- Maroon or Currant Bush Scaevola spinescens
Drought and frost resistant, prefers dry and well-drained soils. Height 1 m and 1 m spread. White flowers,
with purple streaks appearing in autumn and spring. Aborigines burned this plant and inhaled the smoke as a
treatment for colds. Edible berries, and has other medical properties.
- Midyim Berry - Austromyrtus dulcis
Small shrub that grows to half a metre in height.
New leaves have a pink tinge, and the flowers are white. The small, pea-sized berries are edible and are white
with purple spots.
- Muntries or Muntari - Kunzea pomifera
Low-lying shrub from the eastern states, useful ground cover with white flowers and small edible fruit (apple-like).
It prefers a well-drained soil and is found spreading over sand or rocks. The fruit is found on the underside of
- Quandong or Native peach - Santalum acuminatum
A small parasitic tree to four metres. The fruit are shiny red when ripe and about the size of a thumbnail.
The flesh has a yellow colour. The large pitted nut occupies much of the fruit and has to be cracked to extract
the kernel which is eaten raw. Oil from the seeds is used for cosmetic purposes. The kernel is high in energy,
protein and fat while the fleshy fruit is high in water and carbohydrates. Fruit used to make jam.
- Raspberry jam wattle - Acacia acuminata
A small tree up to 6 m. Seeds are collected and ground into flour, mixed with water and cooked as small cake in
the coals of a fire. Gum from wattles is also edible and often mixed with water to make a weak tea.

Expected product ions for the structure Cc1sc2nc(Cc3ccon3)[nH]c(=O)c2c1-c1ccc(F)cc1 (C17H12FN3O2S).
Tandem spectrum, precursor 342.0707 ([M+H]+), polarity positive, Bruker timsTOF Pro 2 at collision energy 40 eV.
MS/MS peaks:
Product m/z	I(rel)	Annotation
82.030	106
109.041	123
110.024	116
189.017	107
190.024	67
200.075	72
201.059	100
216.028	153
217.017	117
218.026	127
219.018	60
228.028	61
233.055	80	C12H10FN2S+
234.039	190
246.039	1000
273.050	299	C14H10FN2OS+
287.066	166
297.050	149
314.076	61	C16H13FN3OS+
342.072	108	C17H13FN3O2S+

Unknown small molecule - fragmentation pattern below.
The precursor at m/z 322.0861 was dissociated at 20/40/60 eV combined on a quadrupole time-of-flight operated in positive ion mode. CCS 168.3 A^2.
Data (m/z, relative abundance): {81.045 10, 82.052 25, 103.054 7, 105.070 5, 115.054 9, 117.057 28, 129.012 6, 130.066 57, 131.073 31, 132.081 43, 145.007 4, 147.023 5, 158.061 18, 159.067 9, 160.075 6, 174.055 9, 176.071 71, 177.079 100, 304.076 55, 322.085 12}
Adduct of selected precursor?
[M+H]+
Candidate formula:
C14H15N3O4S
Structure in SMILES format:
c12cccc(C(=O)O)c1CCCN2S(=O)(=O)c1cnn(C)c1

This is one of the host plants for quandong and sandalwood. A Waterwise Native plant.
- Riberry - Syzygium luemanni
Small pink berries, to 2 cm diameter, with a cinnamon and clove taste. Medium tree 6-10 m. prefers sunny position.
Fruit can be eaten raw or used in jams, sauces, to flavour ice-cream and to make soft drinks.
- Sandalwood or Bush plum - Santalum lanceolatum and S. spicatum
A small tree up to 6 metres high. The leaves are fleshy, bluish in colour and oval in shape.
The yellow-white flowers grow in clusters and the fruit produced vary from red to purple or black when mature.
The sweet fruit can be eaten raw. The bark is used as a bush medicine. Both Santalum lanceolatum and S. spicatum
are known as Sandalwood. The leaves and wood can be burnt to repel mosquitoes.
- Warrigal greens or New Zealand Spinach - Tetragonia tetragonioides
While young leaves can be eaten raw in salads, it is best to boil the leaves and then discard the water, as the
leaves contain oxalic acid. Warrigal greens is very hardy and is tolerant of drought, infertile soil and salinity.
- Weeping pittosporum or Native Apricot - Pittosporum phillyreoides
A small tree from the central desert which grows to 6 metres. The gum in branches is eaten and it is rich in
carbohydrates. The fruits are orange and about 2 cm, oval in shape. The seed can be ground to make an oily paste
which is used as bush medicine and rubbed on sore areas of the body. The red seeds are poisonous.
Print Friendly Version
Back to the  Products or Main page.